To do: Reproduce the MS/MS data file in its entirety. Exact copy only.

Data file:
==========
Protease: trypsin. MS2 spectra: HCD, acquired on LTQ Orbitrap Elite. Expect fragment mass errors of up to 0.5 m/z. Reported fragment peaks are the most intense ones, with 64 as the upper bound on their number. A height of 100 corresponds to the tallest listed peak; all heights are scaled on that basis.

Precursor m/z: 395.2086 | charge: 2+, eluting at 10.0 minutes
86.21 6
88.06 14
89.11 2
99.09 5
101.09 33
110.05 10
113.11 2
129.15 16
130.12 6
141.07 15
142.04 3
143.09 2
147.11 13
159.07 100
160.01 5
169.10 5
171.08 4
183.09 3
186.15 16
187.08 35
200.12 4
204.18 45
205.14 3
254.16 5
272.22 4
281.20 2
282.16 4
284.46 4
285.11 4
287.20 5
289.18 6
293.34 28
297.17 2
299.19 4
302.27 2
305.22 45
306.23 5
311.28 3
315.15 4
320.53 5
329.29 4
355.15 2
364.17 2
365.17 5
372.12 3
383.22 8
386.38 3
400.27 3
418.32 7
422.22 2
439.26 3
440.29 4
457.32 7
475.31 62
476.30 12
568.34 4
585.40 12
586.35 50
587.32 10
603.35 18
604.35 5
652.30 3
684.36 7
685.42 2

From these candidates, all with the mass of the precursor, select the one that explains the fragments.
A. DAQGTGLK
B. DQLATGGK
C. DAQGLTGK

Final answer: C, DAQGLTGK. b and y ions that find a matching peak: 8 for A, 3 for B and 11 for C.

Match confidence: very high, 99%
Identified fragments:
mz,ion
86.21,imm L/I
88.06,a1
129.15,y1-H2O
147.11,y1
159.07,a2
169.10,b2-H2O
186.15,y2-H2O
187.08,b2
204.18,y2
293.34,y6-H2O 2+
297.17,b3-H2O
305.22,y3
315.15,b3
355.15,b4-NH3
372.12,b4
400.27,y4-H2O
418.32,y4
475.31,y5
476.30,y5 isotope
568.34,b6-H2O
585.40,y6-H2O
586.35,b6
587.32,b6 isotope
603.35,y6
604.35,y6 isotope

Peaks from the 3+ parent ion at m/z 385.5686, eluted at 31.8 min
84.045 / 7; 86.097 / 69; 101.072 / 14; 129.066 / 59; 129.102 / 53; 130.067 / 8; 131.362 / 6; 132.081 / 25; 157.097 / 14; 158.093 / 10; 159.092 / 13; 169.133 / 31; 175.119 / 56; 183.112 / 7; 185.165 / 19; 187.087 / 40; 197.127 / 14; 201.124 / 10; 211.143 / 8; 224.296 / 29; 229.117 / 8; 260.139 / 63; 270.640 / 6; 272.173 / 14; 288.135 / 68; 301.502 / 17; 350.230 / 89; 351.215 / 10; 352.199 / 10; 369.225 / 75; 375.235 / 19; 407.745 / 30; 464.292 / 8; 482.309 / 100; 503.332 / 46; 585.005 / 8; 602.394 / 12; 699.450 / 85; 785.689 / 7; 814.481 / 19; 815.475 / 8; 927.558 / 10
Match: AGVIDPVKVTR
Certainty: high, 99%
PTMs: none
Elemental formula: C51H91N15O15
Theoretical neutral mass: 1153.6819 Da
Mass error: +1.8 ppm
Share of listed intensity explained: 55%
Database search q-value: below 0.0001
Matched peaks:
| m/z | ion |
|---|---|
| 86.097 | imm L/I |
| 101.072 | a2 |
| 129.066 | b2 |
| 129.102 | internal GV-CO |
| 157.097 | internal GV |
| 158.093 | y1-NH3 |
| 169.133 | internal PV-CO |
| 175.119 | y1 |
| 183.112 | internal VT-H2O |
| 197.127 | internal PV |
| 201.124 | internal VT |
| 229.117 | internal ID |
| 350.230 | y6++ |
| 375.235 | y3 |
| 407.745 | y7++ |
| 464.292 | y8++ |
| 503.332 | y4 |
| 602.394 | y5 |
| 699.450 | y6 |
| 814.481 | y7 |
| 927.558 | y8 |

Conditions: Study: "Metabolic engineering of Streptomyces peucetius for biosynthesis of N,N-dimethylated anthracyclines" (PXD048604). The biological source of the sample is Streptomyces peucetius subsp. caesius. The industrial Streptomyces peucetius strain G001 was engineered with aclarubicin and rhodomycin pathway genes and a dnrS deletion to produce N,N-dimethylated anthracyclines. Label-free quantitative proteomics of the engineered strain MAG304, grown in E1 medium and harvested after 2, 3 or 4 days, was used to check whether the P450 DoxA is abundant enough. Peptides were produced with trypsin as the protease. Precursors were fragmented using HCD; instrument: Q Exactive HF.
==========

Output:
Protease: trypsin. MS2 spectra: HCD, acquired on LTQ Orbitrap Elite. Expect fragment mass errors of up to 0.5 m/z. Reported fragment peaks are the most intense ones, with 64 as the upper bound on their number. A height of 100 corresponds to the tallest listed peak; all heights are scaled on that basis.

Precursor m/z: 395.2086 | charge: 2+, eluting at 10.0 minutes
86.21 6
88.06 14
89.11 2
99.09 5
101.09 33
110.05 10
113.11 2
129.15 16
130.12 6
141.07 15
142.04 3
143.09 2
147.11 13
159.07 100
160.01 5
169.10 5
171.08 4
183.09 3
186.15 16
187.08 35
200.12 4
204.18 45
205.14 3
254.16 5
272.22 4
281.20 2
282.16 4
284.46 4
285.11 4
287.20 5
289.18 6
293.34 28
297.17 2
299.19 4
302.27 2
305.22 45
306.23 5
311.28 3
315.15 4
320.53 5
329.29 4
355.15 2
364.17 2
365.17 5
372.12 3
383.22 8
386.38 3
400.27 3
418.32 7
422.22 2
439.26 3
440.29 4
457.32 7
475.31 62
476.30 12
568.34 4
585.40 12
586.35 50
587.32 10
603.35 18
604.35 5
652.30 3
684.36 7
685.42 2

From these candidates, all with the mass of the precursor, select the one that explains the fragments.
A. DAQGTGLK
B. DQLATGGK
C. DAQGLTGK

Final answer: C, DAQGLTGK. b and y ions that find a matching peak: 8 for A, 3 for B and 11 for C.

Match confidence: very high, 99%
Identified fragments:
mz,ion
86.21,imm L/I
88.06,a1
129.15,y1-H2O
147.11,y1
159.07,a2
169.10,b2-H2O
186.15,y2-H2O
187.08,b2
204.18,y2
293.34,y6-H2O 2+
297.17,b3-H2O
305.22,y3
315.15,b3
355.15,b4-NH3
372.12,b4
400.27,y4-H2O
418.32,y4
475.31,y5
476.30,y5 isotope
568.34,b6-H2O
585.40,y6-H2O
586.35,b6
587.32,b6 isotope
603.35,y6
604.35,y6 isotope

Peaks from the 3+ parent ion at m/z 385.5686, eluted at 31.8 min
84.045 / 7; 86.097 / 69; 101.072 / 14; 129.066 / 59; 129.102 / 53; 130.067 / 8; 131.362 / 6; 132.081 / 25; 157.097 / 14; 158.093 / 10; 159.092 / 13; 169.133 / 31; 175.119 / 56; 183.112 / 7; 185.165 / 19; 187.087 / 40; 197.127 / 14; 201.124 / 10; 211.143 / 8; 224.296 / 29; 229.117 / 8; 260.139 / 63; 270.640 / 6; 272.173 / 14; 288.135 / 68; 301.502 / 17; 350.230 / 89; 351.215 / 10; 352.199 / 10; 369.225 / 75; 375.235 / 19; 407.745 / 30; 464.292 / 8; 482.309 / 100; 503.332 / 46; 585.005 / 8; 602.394 / 12; 699.450 / 85; 785.689 / 7; 814.481 / 19; 815.475 / 8; 927.558 / 10
Match: AGVIDPVKVTR
Certainty: high, 99%
PTMs: none
Elemental formula: C51H91N15O15
Theoretical neutral mass: 1153.6819 Da
Mass error: +1.8 ppm
Share of listed intensity explained: 55%
Database search q-value: below 0.0001
Matched peaks:
| m/z | ion |
|---|---|
| 86.097 | imm L/I |
| 101.072 | a2 |
| 129.066 | b2 |
| 129.102 | internal GV-CO |
| 157.097 | internal GV |
| 158.093 | y1-NH3 |
| 169.133 | internal PV-CO |
| 175.119 | y1 |
| 183.112 | internal VT-H2O |
| 197.127 | internal PV |
| 201.124 | internal VT |
| 229.117 | internal ID |
| 350.230 | y6++ |
| 375.235 | y3 |
| 407.745 | y7++ |
| 464.292 | y8++ |
| 503.332 | y4 |
| 602.394 | y5 |
| 699.450 | y6 |
| 814.481 | y7 |
| 927.558 | y8 |

Conditions: Study: "Metabolic engineering of Streptomyces peucetius for biosynthesis of N,N-dimethylated anthracyclines" (PXD048604). The biological source of the sample is Streptomyces peucetius subsp. caesius. The industrial Streptomyces peucetius strain G001 was engineered with aclarubicin and rhodomycin pathway genes and a dnrS deletion to produce N,N-dimethylated anthracyclines. Label-free quantitative proteomics of the engineered strain MAG304, grown in E1 medium and harvested after 2, 3 or 4 days, was used to check whether the P450 DoxA is abundant enough. Peptides were produced with trypsin as the protease. Precursors were fragmented using HCD; instrument: Q Exactive HF.